After Osama bin Laden’s death in May 2011, there was immediately a public outcry for the release of photos showing his dead body. The AP even took legal action to force the publication of the images, but that effort was squashed by a federal judge earlier this year.
While it’s unlikely that we’ll ever set eyes on the photos in question, more information on how they were captured is emerging.
After the death of Osama bin Laden and the subsequent dumping of his body into the sea, a number of groups have called for the release of photographs captured during and after the raid — particularly the images showing his corpse. A year ago we reported that the Associated Press had taken legal action to obtain the images. Yesterday federal judge James Boasberg put an end to all the requests by ruling that there were legitimate national security interests at stake and that the photos would not be released. He writes,
A picture may be worth a thousand words. And perhaps moving pictures bear an even higher value. Yet, in this case, verbal descriptions of the death and burial of Osama bin Laden will have to suffice, for this court will not order the release of anything more.
Needless to say, this latest ruling will help the many conspiracy theories about bin Laden’s death live on.
(via CNN via Pixiq)
The White House is ending its long-running practice of reenacting speeches for still photographs after the controversy was rekindled last week by President Obama’s Osama bin Laden speech.
After Obama’s live, late-evening address from the East Room of the White House on May 1, five photographers were ushered in to shoot pictures as the president stood at the podium and re-read a few lines of his speech – a practice that news organizations have protested for years.
Even though The Associated Press and other news outlets said in captions to the photos that they were taken after the president delivered his address, many people who saw them may have assumed they depicted the speech itself. That raised questions of whether news organizations were staging an event. [#]
Today a spokesperson for the President stated, “We have concluded that this arrangement is a bad idea,” and that the administration is working on a new method for photojournalists to make photographs of actual speeches.
White House Announces End To Re-Enactments For News Photographers (via Rob Galbraith)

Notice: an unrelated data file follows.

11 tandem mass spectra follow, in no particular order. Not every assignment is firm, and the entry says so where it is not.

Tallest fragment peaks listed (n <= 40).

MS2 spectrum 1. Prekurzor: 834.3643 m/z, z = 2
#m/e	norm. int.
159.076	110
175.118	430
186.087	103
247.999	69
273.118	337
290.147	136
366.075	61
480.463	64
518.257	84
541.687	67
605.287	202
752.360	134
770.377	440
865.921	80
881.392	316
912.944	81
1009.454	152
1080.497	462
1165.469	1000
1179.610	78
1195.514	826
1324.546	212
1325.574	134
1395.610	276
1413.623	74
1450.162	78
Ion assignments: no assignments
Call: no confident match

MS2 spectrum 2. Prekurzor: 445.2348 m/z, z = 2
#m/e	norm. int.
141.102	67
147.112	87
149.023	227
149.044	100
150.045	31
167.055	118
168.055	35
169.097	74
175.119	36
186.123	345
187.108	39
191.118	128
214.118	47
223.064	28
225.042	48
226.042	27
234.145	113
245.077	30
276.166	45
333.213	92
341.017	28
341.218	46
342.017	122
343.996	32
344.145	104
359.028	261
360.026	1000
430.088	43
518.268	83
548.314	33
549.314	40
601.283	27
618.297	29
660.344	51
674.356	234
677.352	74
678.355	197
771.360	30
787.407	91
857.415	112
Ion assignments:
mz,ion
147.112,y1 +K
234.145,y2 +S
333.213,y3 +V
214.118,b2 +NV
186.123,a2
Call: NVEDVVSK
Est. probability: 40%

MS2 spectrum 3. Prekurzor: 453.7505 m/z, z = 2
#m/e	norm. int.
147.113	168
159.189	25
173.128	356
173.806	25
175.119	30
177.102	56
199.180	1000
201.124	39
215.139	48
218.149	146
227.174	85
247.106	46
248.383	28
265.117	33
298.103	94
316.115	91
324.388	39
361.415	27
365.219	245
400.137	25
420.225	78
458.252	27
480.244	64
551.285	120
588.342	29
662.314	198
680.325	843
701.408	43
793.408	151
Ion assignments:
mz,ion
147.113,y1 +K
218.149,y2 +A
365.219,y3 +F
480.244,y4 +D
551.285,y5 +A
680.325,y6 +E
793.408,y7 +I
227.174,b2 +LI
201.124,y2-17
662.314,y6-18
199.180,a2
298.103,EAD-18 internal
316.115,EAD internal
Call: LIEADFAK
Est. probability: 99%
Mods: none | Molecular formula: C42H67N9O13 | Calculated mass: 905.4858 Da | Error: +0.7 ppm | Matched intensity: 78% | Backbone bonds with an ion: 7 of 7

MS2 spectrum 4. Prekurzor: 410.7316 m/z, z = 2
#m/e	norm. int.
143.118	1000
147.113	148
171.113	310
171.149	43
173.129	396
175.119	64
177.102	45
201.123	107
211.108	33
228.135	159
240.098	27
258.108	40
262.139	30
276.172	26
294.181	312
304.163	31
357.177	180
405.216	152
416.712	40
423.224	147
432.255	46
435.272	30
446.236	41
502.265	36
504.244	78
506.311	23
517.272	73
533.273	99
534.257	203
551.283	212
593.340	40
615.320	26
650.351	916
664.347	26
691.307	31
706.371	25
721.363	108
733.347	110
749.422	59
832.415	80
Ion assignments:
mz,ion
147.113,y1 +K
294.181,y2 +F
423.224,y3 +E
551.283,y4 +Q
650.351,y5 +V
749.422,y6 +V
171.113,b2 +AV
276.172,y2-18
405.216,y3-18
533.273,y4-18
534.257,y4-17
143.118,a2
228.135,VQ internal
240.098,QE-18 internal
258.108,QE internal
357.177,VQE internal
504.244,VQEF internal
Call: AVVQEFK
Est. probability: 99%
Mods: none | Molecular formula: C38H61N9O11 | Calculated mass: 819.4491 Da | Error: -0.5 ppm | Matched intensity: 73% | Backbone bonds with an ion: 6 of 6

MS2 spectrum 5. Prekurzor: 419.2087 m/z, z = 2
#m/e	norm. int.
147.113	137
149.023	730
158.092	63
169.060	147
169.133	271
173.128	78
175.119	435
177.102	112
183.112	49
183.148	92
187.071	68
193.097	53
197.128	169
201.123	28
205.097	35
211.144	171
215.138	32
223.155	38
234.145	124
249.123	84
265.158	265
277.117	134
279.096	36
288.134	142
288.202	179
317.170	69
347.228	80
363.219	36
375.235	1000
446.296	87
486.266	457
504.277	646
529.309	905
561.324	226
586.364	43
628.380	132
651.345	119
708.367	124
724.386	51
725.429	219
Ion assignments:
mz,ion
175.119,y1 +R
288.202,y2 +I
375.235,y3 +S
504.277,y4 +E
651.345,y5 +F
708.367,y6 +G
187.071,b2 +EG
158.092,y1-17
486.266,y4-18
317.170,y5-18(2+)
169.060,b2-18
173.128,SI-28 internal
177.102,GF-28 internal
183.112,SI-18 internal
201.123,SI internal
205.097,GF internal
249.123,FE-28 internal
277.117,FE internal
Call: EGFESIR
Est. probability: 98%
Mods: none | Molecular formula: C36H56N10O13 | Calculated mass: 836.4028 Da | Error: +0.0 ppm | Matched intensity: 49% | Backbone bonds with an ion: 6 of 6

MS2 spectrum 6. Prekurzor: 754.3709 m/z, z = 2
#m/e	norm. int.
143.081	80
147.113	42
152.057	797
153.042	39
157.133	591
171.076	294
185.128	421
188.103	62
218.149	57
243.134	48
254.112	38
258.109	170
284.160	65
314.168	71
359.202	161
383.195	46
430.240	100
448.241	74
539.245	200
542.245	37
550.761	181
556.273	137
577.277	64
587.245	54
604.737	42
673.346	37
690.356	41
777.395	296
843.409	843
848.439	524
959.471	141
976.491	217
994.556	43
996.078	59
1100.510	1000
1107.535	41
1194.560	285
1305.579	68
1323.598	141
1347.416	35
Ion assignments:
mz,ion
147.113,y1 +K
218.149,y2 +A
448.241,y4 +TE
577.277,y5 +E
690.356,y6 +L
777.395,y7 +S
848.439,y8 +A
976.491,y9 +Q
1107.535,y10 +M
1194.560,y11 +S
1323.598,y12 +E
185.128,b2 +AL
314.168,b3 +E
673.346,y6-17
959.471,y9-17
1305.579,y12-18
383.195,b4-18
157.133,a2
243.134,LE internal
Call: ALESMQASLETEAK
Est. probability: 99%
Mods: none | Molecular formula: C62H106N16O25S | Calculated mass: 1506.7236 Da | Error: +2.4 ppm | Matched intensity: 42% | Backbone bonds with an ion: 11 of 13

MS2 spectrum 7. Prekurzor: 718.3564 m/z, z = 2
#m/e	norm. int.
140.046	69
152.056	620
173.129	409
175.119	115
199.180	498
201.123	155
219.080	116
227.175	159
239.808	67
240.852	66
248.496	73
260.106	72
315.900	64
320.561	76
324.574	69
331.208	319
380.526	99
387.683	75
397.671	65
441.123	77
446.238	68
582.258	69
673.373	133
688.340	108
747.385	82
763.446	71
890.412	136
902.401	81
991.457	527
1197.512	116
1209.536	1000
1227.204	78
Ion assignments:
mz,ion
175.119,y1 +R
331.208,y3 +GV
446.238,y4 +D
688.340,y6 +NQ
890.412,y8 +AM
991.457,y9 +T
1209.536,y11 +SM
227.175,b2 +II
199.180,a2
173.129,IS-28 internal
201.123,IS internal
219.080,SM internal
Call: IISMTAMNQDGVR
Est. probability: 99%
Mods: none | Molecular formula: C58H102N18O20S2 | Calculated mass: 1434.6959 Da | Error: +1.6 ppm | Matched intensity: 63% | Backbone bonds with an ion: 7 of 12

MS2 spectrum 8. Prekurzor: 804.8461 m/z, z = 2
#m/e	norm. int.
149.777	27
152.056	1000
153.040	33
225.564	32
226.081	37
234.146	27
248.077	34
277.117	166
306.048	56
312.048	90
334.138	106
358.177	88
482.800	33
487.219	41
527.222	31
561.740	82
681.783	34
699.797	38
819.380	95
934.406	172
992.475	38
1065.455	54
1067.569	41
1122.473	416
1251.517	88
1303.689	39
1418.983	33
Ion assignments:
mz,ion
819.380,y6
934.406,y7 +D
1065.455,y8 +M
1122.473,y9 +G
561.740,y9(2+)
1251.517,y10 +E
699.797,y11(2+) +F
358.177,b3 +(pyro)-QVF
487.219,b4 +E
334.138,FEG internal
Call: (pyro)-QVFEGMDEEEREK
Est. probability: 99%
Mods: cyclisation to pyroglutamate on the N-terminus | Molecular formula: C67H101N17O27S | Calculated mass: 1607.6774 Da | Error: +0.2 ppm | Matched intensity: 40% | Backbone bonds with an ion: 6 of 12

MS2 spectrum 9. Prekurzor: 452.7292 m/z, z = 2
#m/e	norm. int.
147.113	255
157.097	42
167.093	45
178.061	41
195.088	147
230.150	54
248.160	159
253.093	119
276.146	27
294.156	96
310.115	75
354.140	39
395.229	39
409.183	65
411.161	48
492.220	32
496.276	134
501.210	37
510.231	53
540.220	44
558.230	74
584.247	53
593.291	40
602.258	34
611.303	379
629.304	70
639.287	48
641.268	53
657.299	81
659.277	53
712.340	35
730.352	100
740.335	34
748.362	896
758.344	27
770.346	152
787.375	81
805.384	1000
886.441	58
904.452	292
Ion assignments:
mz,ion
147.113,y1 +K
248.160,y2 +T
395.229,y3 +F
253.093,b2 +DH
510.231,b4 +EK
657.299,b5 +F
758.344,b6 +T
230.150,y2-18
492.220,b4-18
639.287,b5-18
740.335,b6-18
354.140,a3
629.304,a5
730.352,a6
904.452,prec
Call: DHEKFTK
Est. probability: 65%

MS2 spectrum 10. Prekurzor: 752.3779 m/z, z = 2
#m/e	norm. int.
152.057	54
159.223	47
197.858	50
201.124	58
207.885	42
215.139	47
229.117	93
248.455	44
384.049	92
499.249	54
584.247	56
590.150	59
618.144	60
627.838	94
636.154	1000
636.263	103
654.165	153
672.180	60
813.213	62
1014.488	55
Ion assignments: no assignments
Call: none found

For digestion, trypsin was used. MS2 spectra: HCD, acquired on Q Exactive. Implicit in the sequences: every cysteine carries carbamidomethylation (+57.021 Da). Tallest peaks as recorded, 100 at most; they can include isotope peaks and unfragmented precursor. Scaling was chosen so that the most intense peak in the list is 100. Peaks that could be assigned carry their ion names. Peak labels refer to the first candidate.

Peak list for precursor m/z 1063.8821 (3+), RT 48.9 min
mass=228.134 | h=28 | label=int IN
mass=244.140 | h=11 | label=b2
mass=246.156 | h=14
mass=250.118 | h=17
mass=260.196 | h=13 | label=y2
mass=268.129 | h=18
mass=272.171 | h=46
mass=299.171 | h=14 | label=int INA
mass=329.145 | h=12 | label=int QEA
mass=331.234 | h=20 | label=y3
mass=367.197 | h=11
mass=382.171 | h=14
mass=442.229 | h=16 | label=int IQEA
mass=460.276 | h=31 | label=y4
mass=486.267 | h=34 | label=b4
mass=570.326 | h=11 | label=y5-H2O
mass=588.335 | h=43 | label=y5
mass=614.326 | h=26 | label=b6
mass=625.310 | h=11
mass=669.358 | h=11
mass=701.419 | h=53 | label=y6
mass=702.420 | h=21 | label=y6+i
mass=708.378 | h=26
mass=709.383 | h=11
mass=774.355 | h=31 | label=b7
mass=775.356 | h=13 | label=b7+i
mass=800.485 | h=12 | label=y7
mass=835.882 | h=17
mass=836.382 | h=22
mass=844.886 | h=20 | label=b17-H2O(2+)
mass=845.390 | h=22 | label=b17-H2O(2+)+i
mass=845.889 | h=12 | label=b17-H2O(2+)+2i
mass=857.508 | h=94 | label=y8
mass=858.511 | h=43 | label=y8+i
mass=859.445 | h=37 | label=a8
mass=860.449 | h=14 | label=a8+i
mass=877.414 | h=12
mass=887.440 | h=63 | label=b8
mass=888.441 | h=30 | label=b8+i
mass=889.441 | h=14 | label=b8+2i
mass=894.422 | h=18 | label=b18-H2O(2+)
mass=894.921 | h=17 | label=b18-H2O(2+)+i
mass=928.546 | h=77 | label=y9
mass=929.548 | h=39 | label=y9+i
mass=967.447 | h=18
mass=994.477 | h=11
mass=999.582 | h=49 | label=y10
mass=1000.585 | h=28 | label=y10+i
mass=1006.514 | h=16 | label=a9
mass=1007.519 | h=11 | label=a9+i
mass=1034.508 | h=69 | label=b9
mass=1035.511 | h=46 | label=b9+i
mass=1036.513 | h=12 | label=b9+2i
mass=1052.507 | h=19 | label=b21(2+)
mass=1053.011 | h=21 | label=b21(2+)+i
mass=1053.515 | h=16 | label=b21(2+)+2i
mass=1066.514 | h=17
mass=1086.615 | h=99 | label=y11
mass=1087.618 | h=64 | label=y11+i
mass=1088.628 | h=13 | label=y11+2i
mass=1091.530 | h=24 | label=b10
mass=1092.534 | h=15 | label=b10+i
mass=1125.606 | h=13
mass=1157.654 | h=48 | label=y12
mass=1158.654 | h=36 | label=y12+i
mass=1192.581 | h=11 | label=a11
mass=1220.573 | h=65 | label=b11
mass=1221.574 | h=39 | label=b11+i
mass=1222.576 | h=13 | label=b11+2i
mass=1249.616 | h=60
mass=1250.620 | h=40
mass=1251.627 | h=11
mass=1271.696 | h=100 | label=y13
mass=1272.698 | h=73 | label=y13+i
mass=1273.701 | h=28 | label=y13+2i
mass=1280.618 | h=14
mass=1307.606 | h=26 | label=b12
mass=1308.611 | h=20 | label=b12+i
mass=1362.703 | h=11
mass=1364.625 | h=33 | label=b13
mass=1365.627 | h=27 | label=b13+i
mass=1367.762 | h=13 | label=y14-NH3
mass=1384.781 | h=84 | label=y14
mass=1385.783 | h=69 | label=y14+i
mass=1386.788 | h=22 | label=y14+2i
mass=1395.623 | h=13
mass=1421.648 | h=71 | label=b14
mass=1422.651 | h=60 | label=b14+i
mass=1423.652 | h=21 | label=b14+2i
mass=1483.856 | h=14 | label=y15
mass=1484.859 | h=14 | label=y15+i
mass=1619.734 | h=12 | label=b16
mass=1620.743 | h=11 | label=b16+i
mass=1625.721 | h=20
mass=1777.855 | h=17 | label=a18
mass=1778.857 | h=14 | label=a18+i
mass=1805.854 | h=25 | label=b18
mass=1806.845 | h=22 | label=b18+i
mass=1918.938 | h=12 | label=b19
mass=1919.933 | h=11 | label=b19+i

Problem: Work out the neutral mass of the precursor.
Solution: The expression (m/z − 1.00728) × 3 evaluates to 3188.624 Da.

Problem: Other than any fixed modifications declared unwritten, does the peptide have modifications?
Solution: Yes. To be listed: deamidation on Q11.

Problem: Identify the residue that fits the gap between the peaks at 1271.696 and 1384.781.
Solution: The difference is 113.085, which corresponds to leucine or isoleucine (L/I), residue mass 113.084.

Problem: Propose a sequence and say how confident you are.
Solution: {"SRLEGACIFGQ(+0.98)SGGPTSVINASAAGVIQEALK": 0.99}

Pete Souza’s iconic photo of Obama and his national security team in the Situation Room has become extremely well known in the span of a week, so it’s unlikely that any reputable media outlet would dare alter the photo in any way — but that’s exactly what one newspaper did. Orthodox Hasidic newspaper Der Tzitung has a policy of never publishing photographs of women, and decided to publish Obama’s situation room photograph with Hillary Clinton and counterterrorism director Audrey Tomason Photoshopped out of the frame.
President Obama announced last week that photographs of Osama bin Laden’s body would not be released to the public due to concerns that it would incite violence and hatred, but a number of news agencies and advocacy groups are attempting to have them released using a Freedom of Information Act request. The Associated Press is one of the agencies that filed a FOIA request (they’re also requesting that video of the raid be released), and the US government has 20 days to respond.
The big story around the world this week was the death of Osama bin Laden after a raid of his compound by US Navy SEALs. As a terrific example of how the Internet is transforming the way we view these world events, behind the scenes photos taken at the White House as these events transpired were almost immediately shared on the White House Flickr photostream. One particular photograph (shown above) showing President Obama and his national security team in the Situation Room has been widely published, and may go on to become one of the iconic photographs of Obama’s presidency. It has amassed over two million views in just a couple days, and is reportedly the fastest viewed photo ever on Flickr.
P050111PS-0210 (via TechCrunch)